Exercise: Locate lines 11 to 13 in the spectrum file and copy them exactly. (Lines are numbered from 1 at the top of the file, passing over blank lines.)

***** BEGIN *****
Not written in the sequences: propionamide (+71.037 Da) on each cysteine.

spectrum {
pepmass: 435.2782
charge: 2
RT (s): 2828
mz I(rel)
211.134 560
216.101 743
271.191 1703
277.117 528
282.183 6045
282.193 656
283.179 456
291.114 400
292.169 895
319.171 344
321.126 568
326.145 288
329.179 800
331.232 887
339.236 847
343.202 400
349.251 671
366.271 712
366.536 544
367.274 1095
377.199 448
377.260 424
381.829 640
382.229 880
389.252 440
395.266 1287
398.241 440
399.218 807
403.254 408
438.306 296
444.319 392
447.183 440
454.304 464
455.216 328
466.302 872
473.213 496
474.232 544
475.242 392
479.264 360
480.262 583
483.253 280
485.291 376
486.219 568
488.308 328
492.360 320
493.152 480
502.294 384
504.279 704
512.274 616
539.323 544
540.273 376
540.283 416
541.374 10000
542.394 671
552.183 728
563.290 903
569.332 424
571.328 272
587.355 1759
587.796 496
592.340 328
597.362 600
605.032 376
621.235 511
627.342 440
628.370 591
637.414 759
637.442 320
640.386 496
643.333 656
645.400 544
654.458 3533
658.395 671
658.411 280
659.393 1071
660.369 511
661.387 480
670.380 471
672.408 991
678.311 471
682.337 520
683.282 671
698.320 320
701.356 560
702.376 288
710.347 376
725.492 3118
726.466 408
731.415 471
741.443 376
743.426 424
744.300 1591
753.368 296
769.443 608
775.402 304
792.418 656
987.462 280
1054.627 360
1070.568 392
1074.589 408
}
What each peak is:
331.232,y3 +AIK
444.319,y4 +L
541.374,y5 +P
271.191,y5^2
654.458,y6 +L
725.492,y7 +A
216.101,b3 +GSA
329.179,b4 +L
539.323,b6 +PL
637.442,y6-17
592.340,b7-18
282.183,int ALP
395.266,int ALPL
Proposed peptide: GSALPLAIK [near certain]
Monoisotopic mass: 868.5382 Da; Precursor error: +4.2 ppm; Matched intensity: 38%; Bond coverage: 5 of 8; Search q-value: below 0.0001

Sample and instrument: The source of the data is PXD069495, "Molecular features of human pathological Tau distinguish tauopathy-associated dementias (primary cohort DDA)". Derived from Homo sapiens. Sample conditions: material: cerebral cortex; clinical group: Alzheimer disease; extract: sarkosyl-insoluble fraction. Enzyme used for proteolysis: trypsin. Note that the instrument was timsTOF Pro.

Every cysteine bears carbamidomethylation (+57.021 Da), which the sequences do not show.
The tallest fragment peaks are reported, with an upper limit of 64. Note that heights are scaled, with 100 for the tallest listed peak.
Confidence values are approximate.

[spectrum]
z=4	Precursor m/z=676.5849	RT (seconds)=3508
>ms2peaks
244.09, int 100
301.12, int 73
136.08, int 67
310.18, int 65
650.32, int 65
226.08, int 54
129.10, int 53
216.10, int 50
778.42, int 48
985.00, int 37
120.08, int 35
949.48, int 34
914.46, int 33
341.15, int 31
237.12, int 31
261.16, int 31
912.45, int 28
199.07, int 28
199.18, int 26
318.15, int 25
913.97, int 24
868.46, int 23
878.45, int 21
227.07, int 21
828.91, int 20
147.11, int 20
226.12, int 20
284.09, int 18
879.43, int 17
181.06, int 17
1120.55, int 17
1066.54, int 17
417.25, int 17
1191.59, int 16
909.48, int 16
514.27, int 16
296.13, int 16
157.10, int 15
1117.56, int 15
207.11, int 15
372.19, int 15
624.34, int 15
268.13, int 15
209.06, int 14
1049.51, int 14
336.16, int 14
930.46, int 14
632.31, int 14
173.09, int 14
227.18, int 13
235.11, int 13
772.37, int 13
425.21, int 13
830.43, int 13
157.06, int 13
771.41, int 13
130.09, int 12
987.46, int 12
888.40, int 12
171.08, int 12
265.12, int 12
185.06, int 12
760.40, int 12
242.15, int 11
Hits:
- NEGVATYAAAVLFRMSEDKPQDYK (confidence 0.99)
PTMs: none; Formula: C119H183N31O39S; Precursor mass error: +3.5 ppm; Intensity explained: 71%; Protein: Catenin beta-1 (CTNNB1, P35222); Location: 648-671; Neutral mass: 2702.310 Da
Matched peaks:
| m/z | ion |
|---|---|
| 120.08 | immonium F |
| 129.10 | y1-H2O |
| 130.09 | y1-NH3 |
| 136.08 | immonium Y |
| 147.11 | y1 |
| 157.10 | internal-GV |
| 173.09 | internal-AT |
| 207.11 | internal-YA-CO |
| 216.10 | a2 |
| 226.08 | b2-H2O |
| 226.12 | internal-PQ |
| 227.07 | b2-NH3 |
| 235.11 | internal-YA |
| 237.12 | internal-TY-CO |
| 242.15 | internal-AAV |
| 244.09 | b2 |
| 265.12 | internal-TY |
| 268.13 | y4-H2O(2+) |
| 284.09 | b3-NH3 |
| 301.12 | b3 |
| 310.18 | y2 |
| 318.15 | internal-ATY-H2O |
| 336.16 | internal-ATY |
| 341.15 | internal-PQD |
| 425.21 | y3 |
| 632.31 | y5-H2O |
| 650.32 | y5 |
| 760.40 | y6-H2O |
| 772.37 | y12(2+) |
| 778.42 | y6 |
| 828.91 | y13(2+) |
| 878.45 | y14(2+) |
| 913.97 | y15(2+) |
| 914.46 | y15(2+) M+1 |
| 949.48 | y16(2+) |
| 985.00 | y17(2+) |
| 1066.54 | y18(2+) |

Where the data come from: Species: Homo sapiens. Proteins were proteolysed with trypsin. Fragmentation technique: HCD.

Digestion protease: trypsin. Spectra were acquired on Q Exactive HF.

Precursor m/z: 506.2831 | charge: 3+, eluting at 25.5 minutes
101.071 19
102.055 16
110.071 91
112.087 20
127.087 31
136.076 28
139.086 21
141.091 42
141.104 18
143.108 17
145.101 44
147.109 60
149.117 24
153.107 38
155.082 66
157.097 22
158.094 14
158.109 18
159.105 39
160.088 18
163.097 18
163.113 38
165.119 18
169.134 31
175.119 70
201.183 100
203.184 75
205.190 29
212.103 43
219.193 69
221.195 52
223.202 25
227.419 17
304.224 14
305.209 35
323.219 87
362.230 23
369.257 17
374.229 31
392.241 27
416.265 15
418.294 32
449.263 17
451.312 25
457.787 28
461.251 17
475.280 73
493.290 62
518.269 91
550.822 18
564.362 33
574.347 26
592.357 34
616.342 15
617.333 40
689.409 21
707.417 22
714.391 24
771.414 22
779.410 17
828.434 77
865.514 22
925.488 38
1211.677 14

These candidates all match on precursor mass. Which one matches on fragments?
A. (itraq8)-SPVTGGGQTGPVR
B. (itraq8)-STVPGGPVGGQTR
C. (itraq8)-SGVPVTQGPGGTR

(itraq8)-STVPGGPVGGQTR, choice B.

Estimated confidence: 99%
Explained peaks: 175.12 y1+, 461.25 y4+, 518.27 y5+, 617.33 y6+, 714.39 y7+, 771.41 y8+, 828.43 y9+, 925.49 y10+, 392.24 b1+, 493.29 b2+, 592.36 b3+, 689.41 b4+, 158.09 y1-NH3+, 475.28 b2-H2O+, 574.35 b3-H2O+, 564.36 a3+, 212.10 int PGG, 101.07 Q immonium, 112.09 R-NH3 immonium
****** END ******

282.183 6045
282.193 656
283.179 456